Can We Move Beyond Our Daily Challenges to Care About Extinction of Coral Reef?

I just read that a new book written by a top UN scientist is predicting the extinction of coral reefs by the end of this century, the first entire ecosystem to be destroyed by anthropogenic, or human-caused activity.

So while “the environment” waxes and wanes on pollsters’ lists of things we do and don’t care about, nature herself, Earth’s living systems, continue to be destroyed at an alarming rate. Climate change is not easy to solve, and don’t believe that only individual action is enough for us to deal with the bigger redesign we need of our systems away from fossil fuels.

This is why I am involved in politics. Because it is time people started to coordinate and organize a response on a society-wide scale to the amount of carbon we are emitting into our atmosphere, which means a civilizational-scale retooling. Not just in Manitoba, of course, but globally.  

Still, the fact we in our communities cannot totally solve these massive problems is no reason for us to give up, become jaded, or point fingers at other jurisdictions like China, as Stephen Harper and Conservatives did during the Copenhagen COP-15 negotiations on climate change; no, we should not underestimate the positive role we as a city or province can have in modelling a post-carbon future. Good ideas and innovations spread quickly these days thanks to the internet and a global lack of leadership on these issues. People want to point to good examples but instead leaders point to bad examples and say “tell that one over there to clean up its mess before we do anything.”

So when I hear of coral reefs becoming extinct, I don’t think I want my grandchildren to grow up in such a world. I want them to inherit the rich planet we have lived on so many tens of thousands of years, only to destroy the lifesystem in so short of time, from the dawn of the industrial age on one scale, but more intensely in the last 60 post-war years of trade globalization and bottomless ideas of consumption.

The ice is melting rapidly, folks.
We hear this from leading scientists and from Inuit friends in Nunavut but we plug up our ears, accustomed to such convenience as the automobile, even if we do end up stuck in traffic for an hour a day.

What if Manitoba stopped selling off all its electricity and started to use it to create a leading-edge electrified grid in the city, both for electric cars and for mass transit? Would the world not take notice? Would our rides not be so much more smooth? No parking fees on transit, no stress, and with wireless capabilities you can put in an hour of your workday just while commuting.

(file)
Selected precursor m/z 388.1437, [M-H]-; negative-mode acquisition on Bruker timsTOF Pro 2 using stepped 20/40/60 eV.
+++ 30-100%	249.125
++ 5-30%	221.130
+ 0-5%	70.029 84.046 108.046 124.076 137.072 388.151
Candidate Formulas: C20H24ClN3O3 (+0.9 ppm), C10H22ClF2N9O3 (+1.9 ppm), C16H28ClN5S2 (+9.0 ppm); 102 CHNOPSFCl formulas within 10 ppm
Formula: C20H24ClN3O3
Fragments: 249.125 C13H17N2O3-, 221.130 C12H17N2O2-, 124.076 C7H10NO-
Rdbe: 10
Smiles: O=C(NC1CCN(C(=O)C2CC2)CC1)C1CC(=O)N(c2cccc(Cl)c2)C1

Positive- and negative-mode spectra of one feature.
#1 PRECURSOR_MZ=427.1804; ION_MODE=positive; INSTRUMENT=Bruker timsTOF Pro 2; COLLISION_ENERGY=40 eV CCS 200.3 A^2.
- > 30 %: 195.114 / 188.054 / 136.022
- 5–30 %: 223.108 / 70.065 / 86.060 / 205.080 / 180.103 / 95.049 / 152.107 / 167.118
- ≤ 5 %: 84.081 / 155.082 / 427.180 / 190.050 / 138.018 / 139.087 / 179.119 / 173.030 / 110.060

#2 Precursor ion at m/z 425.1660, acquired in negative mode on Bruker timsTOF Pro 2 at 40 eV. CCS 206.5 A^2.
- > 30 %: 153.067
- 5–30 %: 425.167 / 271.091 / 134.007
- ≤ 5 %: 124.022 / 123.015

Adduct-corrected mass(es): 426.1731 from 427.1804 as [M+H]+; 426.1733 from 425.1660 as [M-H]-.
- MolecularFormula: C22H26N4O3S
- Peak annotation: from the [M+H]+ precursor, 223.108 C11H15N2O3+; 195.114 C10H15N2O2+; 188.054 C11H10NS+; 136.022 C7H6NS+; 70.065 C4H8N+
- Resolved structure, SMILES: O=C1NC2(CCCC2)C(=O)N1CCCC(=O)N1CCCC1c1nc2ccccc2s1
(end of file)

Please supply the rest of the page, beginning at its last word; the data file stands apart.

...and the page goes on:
To quote the title of a popular documentary of the last few years, “Who killed the electric car?”

Apathy, my friends, and a lack of imagination and leadership at the highest levels of government. Please, let’s shake off the dust and arise. Before the coral is gone and so much more. Before we forget what it really means to be humans, beings of the humus, Earth-beings.

Consider a Green vote. Because someone has to question the endless drowning that is growth economics. If you really are worried about putting food in the table, let’s talk about building up local food systems, not continuing the hamster wheel of cheap production and mindless consumption, with depletion of resources on the front end and waste and pollution on the other.

After all, this beautiful Earth is round. And what goes around comes around, so let’s close these industrial loops locally before we wake up one day and find the world has drastically changed. Degree by degree of warming, a frog can be boiled ( : <) But with sudden awareness of how hot it’s becoming, a frog jumps out of the hot water. We too need that kind of insight, before we start to suffer what the late Canadian thinker and urban activist Jane Jacobs calls a “cultural amnesia.”

Do it for the coral. Do it for your grandchildren. Wake up today! Let’s get some Greens involved in all levels of government. You won’t lose your job so much as gain a new handle on what is possible when communities are strong and economies localized and shifting towards being cooperative. It’s the rule of the planet. Adapt or die. Sorry to lay down the heavy ecological word. It’s just I read so much about systems collapsing, see many documentaries about what is being lost, and think maybe we should be reading and watching this stuff together.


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